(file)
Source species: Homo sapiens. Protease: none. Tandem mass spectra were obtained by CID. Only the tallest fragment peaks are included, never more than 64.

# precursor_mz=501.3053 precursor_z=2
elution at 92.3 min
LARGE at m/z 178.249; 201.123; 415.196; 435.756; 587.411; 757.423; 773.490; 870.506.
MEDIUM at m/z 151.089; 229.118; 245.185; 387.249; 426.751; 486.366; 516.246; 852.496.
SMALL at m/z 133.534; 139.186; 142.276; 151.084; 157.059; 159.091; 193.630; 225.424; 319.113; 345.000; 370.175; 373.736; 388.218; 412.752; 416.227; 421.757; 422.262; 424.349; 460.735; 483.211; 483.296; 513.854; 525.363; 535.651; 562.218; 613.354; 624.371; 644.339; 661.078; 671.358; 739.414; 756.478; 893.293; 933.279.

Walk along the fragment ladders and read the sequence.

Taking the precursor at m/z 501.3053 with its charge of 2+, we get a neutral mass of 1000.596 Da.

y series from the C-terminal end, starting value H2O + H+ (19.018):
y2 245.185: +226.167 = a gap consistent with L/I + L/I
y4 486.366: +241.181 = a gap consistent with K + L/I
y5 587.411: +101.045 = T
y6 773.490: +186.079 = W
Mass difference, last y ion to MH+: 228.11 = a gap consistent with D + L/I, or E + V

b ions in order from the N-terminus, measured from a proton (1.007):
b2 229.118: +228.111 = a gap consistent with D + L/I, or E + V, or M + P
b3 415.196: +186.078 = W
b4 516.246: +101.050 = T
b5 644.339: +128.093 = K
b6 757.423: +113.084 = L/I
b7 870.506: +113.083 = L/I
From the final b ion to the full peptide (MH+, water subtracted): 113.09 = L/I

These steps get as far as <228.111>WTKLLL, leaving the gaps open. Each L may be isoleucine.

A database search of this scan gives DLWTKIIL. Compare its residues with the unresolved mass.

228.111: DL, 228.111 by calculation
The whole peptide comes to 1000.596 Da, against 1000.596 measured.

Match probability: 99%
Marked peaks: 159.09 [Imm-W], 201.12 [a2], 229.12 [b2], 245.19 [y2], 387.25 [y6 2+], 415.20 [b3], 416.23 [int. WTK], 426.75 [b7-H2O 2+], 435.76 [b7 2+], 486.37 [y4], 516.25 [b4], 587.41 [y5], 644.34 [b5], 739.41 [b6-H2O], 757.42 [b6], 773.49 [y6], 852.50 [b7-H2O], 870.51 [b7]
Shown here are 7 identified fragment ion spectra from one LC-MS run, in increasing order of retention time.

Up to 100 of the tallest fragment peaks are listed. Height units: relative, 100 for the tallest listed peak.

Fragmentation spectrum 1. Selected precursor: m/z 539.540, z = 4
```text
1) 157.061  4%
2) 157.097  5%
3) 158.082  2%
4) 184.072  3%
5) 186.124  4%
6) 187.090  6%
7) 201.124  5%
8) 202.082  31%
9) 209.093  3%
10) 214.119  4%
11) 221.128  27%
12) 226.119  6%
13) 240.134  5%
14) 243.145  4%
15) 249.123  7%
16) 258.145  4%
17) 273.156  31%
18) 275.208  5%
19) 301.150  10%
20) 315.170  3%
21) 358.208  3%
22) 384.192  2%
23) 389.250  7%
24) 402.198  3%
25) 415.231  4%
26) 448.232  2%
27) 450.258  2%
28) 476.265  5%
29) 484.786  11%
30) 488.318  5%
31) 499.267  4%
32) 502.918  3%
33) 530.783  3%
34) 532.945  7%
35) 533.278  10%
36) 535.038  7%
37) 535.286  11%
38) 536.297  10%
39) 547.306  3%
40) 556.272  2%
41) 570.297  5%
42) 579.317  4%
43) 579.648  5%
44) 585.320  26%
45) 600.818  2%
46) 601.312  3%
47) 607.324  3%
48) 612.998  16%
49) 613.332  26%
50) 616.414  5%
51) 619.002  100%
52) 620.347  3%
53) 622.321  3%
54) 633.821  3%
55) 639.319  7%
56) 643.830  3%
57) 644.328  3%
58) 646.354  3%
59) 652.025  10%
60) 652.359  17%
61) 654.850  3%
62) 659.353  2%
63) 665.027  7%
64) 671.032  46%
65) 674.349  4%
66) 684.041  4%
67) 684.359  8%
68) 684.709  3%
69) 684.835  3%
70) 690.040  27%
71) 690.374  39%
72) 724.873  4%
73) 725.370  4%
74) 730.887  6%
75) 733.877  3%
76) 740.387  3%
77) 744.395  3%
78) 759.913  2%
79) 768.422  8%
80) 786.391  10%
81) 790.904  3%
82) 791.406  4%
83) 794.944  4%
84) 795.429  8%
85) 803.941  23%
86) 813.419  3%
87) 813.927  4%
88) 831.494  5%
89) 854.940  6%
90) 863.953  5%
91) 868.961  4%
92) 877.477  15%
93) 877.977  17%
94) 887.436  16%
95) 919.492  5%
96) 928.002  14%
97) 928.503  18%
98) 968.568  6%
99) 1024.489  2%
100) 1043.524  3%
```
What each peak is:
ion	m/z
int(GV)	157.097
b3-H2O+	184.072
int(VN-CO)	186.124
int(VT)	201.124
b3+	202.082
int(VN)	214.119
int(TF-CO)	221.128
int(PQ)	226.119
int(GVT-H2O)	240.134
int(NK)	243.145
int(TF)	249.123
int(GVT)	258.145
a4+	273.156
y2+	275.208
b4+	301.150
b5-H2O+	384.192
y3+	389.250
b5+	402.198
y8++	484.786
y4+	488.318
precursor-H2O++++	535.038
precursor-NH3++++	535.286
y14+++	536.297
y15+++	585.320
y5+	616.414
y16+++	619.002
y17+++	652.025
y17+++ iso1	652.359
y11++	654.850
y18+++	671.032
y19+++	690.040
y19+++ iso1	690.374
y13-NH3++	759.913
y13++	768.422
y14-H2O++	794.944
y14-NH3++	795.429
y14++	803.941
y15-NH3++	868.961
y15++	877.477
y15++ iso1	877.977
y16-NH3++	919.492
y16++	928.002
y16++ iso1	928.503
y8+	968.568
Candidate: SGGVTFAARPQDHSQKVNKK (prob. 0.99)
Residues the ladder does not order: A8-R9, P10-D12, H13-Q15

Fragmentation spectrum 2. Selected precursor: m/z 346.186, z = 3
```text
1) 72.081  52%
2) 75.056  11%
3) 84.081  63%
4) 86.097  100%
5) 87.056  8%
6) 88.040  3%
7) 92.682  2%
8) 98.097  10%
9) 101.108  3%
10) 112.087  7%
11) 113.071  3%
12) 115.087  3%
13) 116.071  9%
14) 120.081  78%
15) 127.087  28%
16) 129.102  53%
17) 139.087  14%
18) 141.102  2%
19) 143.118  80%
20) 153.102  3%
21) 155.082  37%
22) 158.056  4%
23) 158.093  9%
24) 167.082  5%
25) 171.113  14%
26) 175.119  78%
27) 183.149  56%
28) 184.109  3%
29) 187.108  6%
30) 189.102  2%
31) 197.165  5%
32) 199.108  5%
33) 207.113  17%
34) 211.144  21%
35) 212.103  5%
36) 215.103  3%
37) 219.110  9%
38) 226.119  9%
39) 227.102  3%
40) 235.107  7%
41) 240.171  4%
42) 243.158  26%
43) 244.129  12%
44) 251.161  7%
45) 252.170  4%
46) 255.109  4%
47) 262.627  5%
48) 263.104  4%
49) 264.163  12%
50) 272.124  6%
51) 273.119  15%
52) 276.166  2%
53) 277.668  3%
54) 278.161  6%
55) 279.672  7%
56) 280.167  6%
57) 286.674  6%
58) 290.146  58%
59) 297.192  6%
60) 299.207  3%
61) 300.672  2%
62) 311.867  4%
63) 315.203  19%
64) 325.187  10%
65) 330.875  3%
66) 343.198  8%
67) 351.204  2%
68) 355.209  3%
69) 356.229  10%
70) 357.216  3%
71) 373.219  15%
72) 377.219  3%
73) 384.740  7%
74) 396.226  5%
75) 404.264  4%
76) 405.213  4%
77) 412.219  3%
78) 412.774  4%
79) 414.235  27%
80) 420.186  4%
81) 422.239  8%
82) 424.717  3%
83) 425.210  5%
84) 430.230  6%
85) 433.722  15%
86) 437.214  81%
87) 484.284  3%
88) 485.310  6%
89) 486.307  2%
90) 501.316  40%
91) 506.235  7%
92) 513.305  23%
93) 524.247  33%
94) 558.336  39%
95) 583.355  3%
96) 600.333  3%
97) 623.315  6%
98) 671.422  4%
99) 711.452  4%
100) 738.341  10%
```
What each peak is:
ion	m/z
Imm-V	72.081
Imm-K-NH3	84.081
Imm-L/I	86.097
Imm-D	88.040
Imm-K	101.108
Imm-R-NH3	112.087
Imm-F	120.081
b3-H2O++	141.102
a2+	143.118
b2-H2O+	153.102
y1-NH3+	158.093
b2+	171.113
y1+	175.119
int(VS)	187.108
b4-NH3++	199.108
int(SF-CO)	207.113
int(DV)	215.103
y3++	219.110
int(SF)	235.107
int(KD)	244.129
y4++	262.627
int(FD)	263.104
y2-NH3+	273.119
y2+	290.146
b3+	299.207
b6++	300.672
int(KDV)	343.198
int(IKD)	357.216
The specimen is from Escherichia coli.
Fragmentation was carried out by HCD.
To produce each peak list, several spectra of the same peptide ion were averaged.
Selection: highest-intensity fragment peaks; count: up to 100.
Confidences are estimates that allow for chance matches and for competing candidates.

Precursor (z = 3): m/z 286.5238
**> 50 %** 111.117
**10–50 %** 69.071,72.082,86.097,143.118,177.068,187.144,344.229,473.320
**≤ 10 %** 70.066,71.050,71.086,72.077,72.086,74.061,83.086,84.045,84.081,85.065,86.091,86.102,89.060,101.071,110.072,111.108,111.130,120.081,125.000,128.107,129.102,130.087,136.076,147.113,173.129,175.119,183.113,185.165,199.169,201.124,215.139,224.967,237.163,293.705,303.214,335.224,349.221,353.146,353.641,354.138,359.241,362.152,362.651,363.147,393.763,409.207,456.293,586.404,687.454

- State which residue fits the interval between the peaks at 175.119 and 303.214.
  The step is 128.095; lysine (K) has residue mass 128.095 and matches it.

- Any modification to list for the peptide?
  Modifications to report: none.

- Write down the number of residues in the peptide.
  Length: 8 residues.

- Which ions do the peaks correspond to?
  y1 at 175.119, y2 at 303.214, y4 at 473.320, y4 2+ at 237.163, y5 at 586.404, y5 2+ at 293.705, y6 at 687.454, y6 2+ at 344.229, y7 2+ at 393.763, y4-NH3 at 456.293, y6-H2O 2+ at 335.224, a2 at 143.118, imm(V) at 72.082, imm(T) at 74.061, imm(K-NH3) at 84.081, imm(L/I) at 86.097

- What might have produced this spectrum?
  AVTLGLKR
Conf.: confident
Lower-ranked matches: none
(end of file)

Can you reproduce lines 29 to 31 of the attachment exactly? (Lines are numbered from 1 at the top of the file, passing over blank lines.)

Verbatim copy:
Shown here are 7 identified fragment ion spectra from one LC-MS run, in increasing order of retention time.

Up to 100 of the tallest fragment peaks are listed. Height units: relative, 100 for the tallest listed peak.

Fragmentation spectrum 1. Selected precursor: m/z 539.540, z = 4